As I write, tension between gangs in north London is described by community workers as being at the highest level anyone can remember. Some youths even wear body armour. Half a dozen gangs operate in the Borough of Hackney and scores more in the surrounding areas. The tension seems territorial, the influence of the gangs linked to postcodes. There is evidence of intimidation and involvement with drugs.

Essentially, these gangs do not care about the damage they do to others. The macho culture dictates that gang members be "badder" than their opponents. Consequently, the crimes increase in seriousness, their behaviour becomes more threatening, and punishments such as tagging, antisocial behaviour orders or unacceptable behaviour contracts start to look meaningless. The levels of alienation and exclusion are extraordinary. Many feel coerced into joining gangs in order to feel protected from rival teams and from fear of victimisation if they do not.

Efforts are being made to find a lasting way of marking Etem's memory. Police, local clergy and the constituency MP have held meetings. The community is planting trees and painting murals. It is possible that the youth club will open again, with structured activities that the community wants and needs. Attempts will be made to bring together all the bereaved families of gun and knife crime in Hackney.

But a political response is needed, too, not just in London, but in cities such as Liverpool, Manchester and Birmingham, where there is evidence of out-of-control weapon crime. We need to map the extent of the problem, consider the facilities available to bring young people into mainstream society rather than exclude them, and look at the relevance of education, standards of parenting and the quality of life of those involved. If macho behaviour and guns are the only ways young men feel they can gain status, the problem is certain to careen out of control.

More armed police may lead to more armed gangs and more deaths. Increasingly, we will suffer the economic consequences of violent crime. Certain areas will become unviable as places to live or do business in. If, or when, this happens, perhaps the necessary investment in excluded youths will happen. If not, we face the Americanisation of our estates and communities.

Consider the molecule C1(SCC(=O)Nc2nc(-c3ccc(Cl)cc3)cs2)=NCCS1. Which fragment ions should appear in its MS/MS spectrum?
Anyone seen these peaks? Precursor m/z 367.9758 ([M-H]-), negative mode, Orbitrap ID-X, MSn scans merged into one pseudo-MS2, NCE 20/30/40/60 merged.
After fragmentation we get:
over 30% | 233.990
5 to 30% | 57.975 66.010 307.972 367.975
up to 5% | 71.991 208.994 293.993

The government must act now, and visibly.

Harry Fletcher is an assistant general secretary of Napo, the trade union and professional association for family court and probation staff

This article first appeared in the 21 January 2008 issue of the New Statesman, Art is the new activism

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The humbling of Theresa May

The Prime Minister has lost all authority. The Tories will remove her as soon as they feel the time is right.

Being politicians of unsentimental, ruthless realism, the Conservatives did not linger in the grief stage of their collective disaster after the general election. Disbelief, too, was commendably brief.

Currently, their priority is to impose some sort of order on themselves. This is the necessary prelude to the wholesale change that most see as the next phase in their attempt at recovery, which they all know is essential to their career prospects – and believe is vital to a country whose alternative prime minister is Jeremy Corbyn.

For that reason, talk of Theresa May enduring as Prime Minister until the end of the Brexit negotiations in two years’ time is the preserve of just a few wishful thinkers. Some sort of calm is being established but the party is far from settled or united; there is a widespread conviction that it cannot be so under the present leader.

Elements of the great change have been executed, as Nick Timothy and Fiona Hill, May’s former advisers, will testify.

However, this is only beginning, as shown by the debate in the media about how long May can survive in Downing Street. There is dissatisfaction about elements of her recent reshuffle, but it is quieted because few believe that some of the more contentious appointments or reappointments will last more than a matter of months. Her colleagues are also alarmed by the meal she has made of doing what was supposed to be a straightforward deal with the DUP.

The climate in the party at the moment is one in which everything – jobs, policies and, of course, the leadership – will soon be up for grabs. Debate over “hard” and “soft” Brexits is illusory: anyone who wants to be Conservative leader will need to respect the view of the party in the country, which is that Britain must leave the single market and the customs union to regain control of trade policy and borders. That is one reason why the prospects of David Davis, the Brexit Secretary, are being talked up.

Some of May’s MPs, for all their hard-mindedness about the future, speak of feeling “poleaxed” since the general election. Even before the result changed everything, there was dismay about the bad national campaign; but that, it was felt, could be discussed in a leisurely post-mortem.

Now, instead, it has undermined faith in May’s leadership and credibility. “The social care disaster was key to our defeat,” an MP told me. “It wasn’t just that the policy damaged our core vote, it was the amateurishness of the U-turn.” A more seasoned colleague noted that “it was the first election I’ve fought where we succeeded in pissing off every section of our core vote”.